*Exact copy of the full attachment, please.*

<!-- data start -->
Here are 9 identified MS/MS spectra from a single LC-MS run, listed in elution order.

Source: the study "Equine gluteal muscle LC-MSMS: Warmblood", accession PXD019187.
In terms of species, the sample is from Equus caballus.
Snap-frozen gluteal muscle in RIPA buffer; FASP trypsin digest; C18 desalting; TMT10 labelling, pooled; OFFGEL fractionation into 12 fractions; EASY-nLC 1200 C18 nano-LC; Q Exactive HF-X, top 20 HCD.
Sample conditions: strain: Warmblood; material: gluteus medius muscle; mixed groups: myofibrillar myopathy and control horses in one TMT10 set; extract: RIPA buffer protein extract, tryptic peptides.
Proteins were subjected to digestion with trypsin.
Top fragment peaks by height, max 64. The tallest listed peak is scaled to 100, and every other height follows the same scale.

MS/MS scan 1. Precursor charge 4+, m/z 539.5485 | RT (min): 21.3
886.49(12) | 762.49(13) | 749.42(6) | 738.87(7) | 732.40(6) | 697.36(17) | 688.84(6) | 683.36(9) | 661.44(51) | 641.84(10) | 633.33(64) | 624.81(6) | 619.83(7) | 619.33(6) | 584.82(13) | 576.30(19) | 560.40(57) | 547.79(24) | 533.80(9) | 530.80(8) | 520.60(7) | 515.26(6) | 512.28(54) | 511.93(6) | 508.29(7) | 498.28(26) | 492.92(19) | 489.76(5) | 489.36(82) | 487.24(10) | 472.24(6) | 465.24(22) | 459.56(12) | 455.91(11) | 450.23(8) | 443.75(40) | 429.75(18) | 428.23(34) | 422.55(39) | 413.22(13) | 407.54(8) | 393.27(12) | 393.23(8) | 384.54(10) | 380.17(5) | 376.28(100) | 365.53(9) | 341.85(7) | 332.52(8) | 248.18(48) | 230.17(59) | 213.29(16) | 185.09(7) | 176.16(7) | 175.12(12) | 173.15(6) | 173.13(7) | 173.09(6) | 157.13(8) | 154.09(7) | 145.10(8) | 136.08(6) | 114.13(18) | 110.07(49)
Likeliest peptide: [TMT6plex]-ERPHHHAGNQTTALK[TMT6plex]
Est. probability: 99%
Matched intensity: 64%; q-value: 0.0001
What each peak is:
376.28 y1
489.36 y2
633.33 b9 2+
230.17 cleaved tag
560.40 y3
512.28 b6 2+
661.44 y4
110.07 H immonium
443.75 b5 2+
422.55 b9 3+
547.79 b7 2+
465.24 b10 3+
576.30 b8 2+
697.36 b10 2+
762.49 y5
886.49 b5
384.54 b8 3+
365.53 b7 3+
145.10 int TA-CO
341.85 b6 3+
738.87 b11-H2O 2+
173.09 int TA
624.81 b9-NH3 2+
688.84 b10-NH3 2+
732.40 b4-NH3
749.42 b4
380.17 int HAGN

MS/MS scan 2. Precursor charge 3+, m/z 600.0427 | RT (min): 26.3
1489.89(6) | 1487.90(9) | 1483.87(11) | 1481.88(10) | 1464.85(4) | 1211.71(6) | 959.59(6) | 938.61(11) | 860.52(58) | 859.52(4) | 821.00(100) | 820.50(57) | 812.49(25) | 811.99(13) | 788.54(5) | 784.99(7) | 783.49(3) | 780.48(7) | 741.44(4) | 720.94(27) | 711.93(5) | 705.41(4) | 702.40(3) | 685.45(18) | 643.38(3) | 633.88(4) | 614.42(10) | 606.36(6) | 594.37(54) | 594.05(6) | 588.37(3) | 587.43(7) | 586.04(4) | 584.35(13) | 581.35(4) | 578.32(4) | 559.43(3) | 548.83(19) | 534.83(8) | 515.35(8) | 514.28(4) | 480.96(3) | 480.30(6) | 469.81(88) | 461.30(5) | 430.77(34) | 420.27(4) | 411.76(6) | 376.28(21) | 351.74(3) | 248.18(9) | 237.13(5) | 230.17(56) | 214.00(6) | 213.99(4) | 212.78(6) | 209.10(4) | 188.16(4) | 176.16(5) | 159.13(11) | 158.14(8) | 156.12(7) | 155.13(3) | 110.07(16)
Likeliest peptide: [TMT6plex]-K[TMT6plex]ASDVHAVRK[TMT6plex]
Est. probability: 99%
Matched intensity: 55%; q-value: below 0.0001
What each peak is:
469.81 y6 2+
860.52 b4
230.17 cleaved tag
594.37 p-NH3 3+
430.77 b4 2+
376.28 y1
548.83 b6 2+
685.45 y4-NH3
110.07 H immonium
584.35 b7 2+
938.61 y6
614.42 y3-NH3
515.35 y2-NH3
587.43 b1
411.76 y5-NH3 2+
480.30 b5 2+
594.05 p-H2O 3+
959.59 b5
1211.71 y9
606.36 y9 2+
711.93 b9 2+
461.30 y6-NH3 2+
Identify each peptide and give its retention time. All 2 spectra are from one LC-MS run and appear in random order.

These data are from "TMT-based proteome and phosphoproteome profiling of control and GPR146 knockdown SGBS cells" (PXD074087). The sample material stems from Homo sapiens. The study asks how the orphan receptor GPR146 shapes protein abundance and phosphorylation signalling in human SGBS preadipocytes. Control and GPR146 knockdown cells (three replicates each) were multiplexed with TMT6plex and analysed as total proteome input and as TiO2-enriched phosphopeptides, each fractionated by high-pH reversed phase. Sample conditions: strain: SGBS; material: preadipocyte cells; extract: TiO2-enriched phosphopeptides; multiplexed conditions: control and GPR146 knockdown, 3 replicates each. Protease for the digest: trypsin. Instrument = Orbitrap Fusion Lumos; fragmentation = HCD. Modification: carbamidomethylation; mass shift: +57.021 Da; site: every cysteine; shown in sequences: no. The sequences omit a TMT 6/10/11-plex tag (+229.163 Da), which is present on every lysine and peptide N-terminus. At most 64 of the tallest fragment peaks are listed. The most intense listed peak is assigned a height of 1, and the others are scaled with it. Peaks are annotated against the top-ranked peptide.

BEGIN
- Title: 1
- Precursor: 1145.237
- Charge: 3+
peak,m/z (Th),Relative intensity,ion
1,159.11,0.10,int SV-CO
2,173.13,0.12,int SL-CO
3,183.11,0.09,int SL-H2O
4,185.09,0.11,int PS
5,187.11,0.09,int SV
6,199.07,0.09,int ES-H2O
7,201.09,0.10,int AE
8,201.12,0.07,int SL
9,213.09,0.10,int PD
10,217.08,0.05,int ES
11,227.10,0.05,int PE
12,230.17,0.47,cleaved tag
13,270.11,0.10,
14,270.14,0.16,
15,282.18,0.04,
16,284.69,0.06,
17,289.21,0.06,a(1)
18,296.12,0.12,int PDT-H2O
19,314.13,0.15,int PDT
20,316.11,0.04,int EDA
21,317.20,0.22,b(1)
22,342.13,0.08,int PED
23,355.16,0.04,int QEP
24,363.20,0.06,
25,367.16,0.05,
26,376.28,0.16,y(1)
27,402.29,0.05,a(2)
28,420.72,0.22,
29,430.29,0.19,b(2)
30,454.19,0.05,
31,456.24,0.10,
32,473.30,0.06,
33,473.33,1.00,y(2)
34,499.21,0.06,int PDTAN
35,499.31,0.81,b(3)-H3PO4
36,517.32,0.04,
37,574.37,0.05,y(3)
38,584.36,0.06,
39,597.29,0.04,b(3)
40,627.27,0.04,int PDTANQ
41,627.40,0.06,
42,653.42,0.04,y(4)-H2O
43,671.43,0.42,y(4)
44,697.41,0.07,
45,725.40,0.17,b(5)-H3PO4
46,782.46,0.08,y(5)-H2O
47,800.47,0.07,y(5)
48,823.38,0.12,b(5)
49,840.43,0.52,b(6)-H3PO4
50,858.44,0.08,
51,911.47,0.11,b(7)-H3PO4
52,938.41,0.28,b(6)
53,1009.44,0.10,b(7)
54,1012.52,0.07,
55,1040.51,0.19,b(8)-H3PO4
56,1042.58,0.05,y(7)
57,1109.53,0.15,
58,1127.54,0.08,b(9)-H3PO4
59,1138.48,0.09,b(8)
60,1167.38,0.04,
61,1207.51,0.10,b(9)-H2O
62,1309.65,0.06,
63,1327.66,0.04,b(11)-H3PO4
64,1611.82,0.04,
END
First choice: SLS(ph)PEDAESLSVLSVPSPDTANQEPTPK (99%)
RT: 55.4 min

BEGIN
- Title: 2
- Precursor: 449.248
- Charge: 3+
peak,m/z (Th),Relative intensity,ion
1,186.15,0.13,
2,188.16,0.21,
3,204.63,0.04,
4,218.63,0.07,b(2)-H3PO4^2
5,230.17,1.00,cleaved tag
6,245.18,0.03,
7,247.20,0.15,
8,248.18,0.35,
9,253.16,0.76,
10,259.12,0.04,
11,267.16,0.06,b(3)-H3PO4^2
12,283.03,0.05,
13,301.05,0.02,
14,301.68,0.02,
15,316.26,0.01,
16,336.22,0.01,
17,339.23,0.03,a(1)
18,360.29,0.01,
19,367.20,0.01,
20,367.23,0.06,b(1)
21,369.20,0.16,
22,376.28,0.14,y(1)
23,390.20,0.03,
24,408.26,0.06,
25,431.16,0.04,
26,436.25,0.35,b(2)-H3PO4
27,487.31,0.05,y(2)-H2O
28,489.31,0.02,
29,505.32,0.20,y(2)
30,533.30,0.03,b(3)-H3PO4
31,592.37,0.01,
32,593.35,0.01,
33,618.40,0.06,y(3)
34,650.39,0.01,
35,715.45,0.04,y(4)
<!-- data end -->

Here are 9 identified MS/MS spectra from a single LC-MS run, listed in elution order.

Source: the study "Equine gluteal muscle LC-MSMS: Warmblood", accession PXD019187.
In terms of species, the sample is from Equus caballus.
Snap-frozen gluteal muscle in RIPA buffer; FASP trypsin digest; C18 desalting; TMT10 labelling, pooled; OFFGEL fractionation into 12 fractions; EASY-nLC 1200 C18 nano-LC; Q Exactive HF-X, top 20 HCD.
Sample conditions: strain: Warmblood; material: gluteus medius muscle; mixed groups: myofibrillar myopathy and control horses in one TMT10 set; extract: RIPA buffer protein extract, tryptic peptides.
Proteins were subjected to digestion with trypsin.
Top fragment peaks by height, max 64. The tallest listed peak is scaled to 100, and every other height follows the same scale.

MS/MS scan 1. Precursor charge 4+, m/z 539.5485 | RT (min): 21.3
886.49(12) | 762.49(13) | 749.42(6) | 738.87(7) | 732.40(6) | 697.36(17) | 688.84(6) | 683.36(9) | 661.44(51) | 641.84(10) | 633.33(64) | 624.81(6) | 619.83(7) | 619.33(6) | 584.82(13) | 576.30(19) | 560.40(57) | 547.79(24) | 533.80(9) | 530.80(8) | 520.60(7) | 515.26(6) | 512.28(54) | 511.93(6) | 508.29(7) | 498.28(26) | 492.92(19) | 489.76(5) | 489.36(82) | 487.24(10) | 472.24(6) | 465.24(22) | 459.56(12) | 455.91(11) | 450.23(8) | 443.75(40) | 429.75(18) | 428.23(34) | 422.55(39) | 413.22(13) | 407.54(8) | 393.27(12) | 393.23(8) | 384.54(10) | 380.17(5) | 376.28(100) | 365.53(9) | 341.85(7) | 332.52(8) | 248.18(48) | 230.17(59) | 213.29(16) | 185.09(7) | 176.16(7) | 175.12(12) | 173.15(6) | 173.13(7) | 173.09(6) | 157.13(8) | 154.09(7) | 145.10(8) | 136.08(6) | 114.13(18) | 110.07(49)
Likeliest peptide: [TMT6plex]-ERPHHHAGNQTTALK[TMT6plex]
Est. probability: 99%
Matched intensity: 64%; q-value: 0.0001
What each peak is:
376.28 y1
489.36 y2
633.33 b9 2+
230.17 cleaved tag
560.40 y3
512.28 b6 2+
661.44 y4
110.07 H immonium
443.75 b5 2+
422.55 b9 3+
547.79 b7 2+
465.24 b10 3+
576.30 b8 2+
697.36 b10 2+
762.49 y5
886.49 b5
384.54 b8 3+
365.53 b7 3+
145.10 int TA-CO
341.85 b6 3+
738.87 b11-H2O 2+
173.09 int TA
624.81 b9-NH3 2+
688.84 b10-NH3 2+
732.40 b4-NH3
749.42 b4
380.17 int HAGN

MS/MS scan 2. Precursor charge 3+, m/z 600.0427 | RT (min): 26.3
1489.89(6) | 1487.90(9) | 1483.87(11) | 1481.88(10) | 1464.85(4) | 1211.71(6) | 959.59(6) | 938.61(11) | 860.52(58) | 859.52(4) | 821.00(100) | 820.50(57) | 812.49(25) | 811.99(13) | 788.54(5) | 784.99(7) | 783.49(3) | 780.48(7) | 741.44(4) | 720.94(27) | 711.93(5) | 705.41(4) | 702.40(3) | 685.45(18) | 643.38(3) | 633.88(4) | 614.42(10) | 606.36(6) | 594.37(54) | 594.05(6) | 588.37(3) | 587.43(7) | 586.04(4) | 584.35(13) | 581.35(4) | 578.32(4) | 559.43(3) | 548.83(19) | 534.83(8) | 515.35(8) | 514.28(4) | 480.96(3) | 480.30(6) | 469.81(88) | 461.30(5) | 430.77(34) | 420.27(4) | 411.76(6) | 376.28(21) | 351.74(3) | 248.18(9) | 237.13(5) | 230.17(56) | 214.00(6) | 213.99(4) | 212.78(6) | 209.10(4) | 188.16(4) | 176.16(5) | 159.13(11) | 158.14(8) | 156.12(7) | 155.13(3) | 110.07(16)
Likeliest peptide: [TMT6plex]-K[TMT6plex]ASDVHAVRK[TMT6plex]
Est. probability: 99%
Matched intensity: 55%; q-value: below 0.0001
What each peak is:
469.81 y6 2+
860.52 b4
230.17 cleaved tag
594.37 p-NH3 3+
430.77 b4 2+
376.28 y1
548.83 b6 2+
685.45 y4-NH3
110.07 H immonium
584.35 b7 2+
938.61 y6
614.42 y3-NH3
515.35 y2-NH3
587.43 b1
411.76 y5-NH3 2+
480.30 b5 2+
594.05 p-H2O 3+
959.59 b5
1211.71 y9
606.36 y9 2+
711.93 b9 2+
461.30 y6-NH3 2+
Identify each peptide and give its retention time. All 2 spectra are from one LC-MS run and appear in random order.

These data are from "TMT-based proteome and phosphoproteome profiling of control and GPR146 knockdown SGBS cells" (PXD074087). The sample material stems from Homo sapiens. The study asks how the orphan receptor GPR146 shapes protein abundance and phosphorylation signalling in human SGBS preadipocytes. Control and GPR146 knockdown cells (three replicates each) were multiplexed with TMT6plex and analysed as total proteome input and as TiO2-enriched phosphopeptides, each fractionated by high-pH reversed phase. Sample conditions: strain: SGBS; material: preadipocyte cells; extract: TiO2-enriched phosphopeptides; multiplexed conditions: control and GPR146 knockdown, 3 replicates each. Protease for the digest: trypsin. Instrument = Orbitrap Fusion Lumos; fragmentation = HCD. Modification: carbamidomethylation; mass shift: +57.021 Da; site: every cysteine; shown in sequences: no. The sequences omit a TMT 6/10/11-plex tag (+229.163 Da), which is present on every lysine and peptide N-terminus. At most 64 of the tallest fragment peaks are listed. The most intense listed peak is assigned a height of 1, and the others are scaled with it. Peaks are annotated against the top-ranked peptide.

BEGIN
- Title: 1
- Precursor: 1145.237
- Charge: 3+
peak,m/z (Th),Relative intensity,ion
1,159.11,0.10,int SV-CO
2,173.13,0.12,int SL-CO
3,183.11,0.09,int SL-H2O
4,185.09,0.11,int PS
5,187.11,0.09,int SV
6,199.07,0.09,int ES-H2O
7,201.09,0.10,int AE
8,201.12,0.07,int SL
9,213.09,0.10,int PD
10,217.08,0.05,int ES
11,227.10,0.05,int PE
12,230.17,0.47,cleaved tag
13,270.11,0.10,
14,270.14,0.16,
15,282.18,0.04,
16,284.69,0.06,
17,289.21,0.06,a(1)
18,296.12,0.12,int PDT-H2O
19,314.13,0.15,int PDT
20,316.11,0.04,int EDA
21,317.20,0.22,b(1)
22,342.13,0.08,int PED
23,355.16,0.04,int QEP
24,363.20,0.06,
25,367.16,0.05,
26,376.28,0.16,y(1)
27,402.29,0.05,a(2)
28,420.72,0.22,
29,430.29,0.19,b(2)
30,454.19,0.05,
31,456.24,0.10,
32,473.30,0.06,
33,473.33,1.00,y(2)
34,499.21,0.06,int PDTAN
35,499.31,0.81,b(3)-H3PO4
36,517.32,0.04,
37,574.37,0.05,y(3)
38,584.36,0.06,
39,597.29,0.04,b(3)
40,627.27,0.04,int PDTANQ
41,627.40,0.06,
42,653.42,0.04,y(4)-H2O
43,671.43,0.42,y(4)
44,697.41,0.07,
45,725.40,0.17,b(5)-H3PO4
46,782.46,0.08,y(5)-H2O
47,800.47,0.07,y(5)
48,823.38,0.12,b(5)
49,840.43,0.52,b(6)-H3PO4
50,858.44,0.08,
51,911.47,0.11,b(7)-H3PO4
52,938.41,0.28,b(6)
53,1009.44,0.10,b(7)
54,1012.52,0.07,
55,1040.51,0.19,b(8)-H3PO4
56,1042.58,0.05,y(7)
57,1109.53,0.15,
58,1127.54,0.08,b(9)-H3PO4
59,1138.48,0.09,b(8)
60,1167.38,0.04,
61,1207.51,0.10,b(9)-H2O
62,1309.65,0.06,
63,1327.66,0.04,b(11)-H3PO4
64,1611.82,0.04,
END
First choice: SLS(ph)PEDAESLSVLSVPSPDTANQEPTPK (99%)
RT: 55.4 min

BEGIN
- Title: 2
- Precursor: 449.248
- Charge: 3+
peak,m/z (Th),Relative intensity,ion
1,186.15,0.13,
2,188.16,0.21,
3,204.63,0.04,
4,218.63,0.07,b(2)-H3PO4^2
5,230.17,1.00,cleaved tag
6,245.18,0.03,
7,247.20,0.15,
8,248.18,0.35,
9,253.16,0.76,
10,259.12,0.04,
11,267.16,0.06,b(3)-H3PO4^2
12,283.03,0.05,
13,301.05,0.02,
14,301.68,0.02,
15,316.26,0.01,
16,336.22,0.01,
17,339.23,0.03,a(1)
18,360.29,0.01,
19,367.20,0.01,
20,367.23,0.06,b(1)
21,369.20,0.16,
22,376.28,0.14,y(1)
23,390.20,0.03,
24,408.26,0.06,
25,431.16,0.04,
26,436.25,0.35,b(2)-H3PO4
27,487.31,0.05,y(2)-H2O
28,489.31,0.02,
29,505.32,0.20,y(2)
30,533.30,0.03,b(3)-H3PO4
31,592.37,0.01,
32,593.35,0.01,
33,618.40,0.06,y(3)
34,650.39,0.01,
35,715.45,0.04,y(4)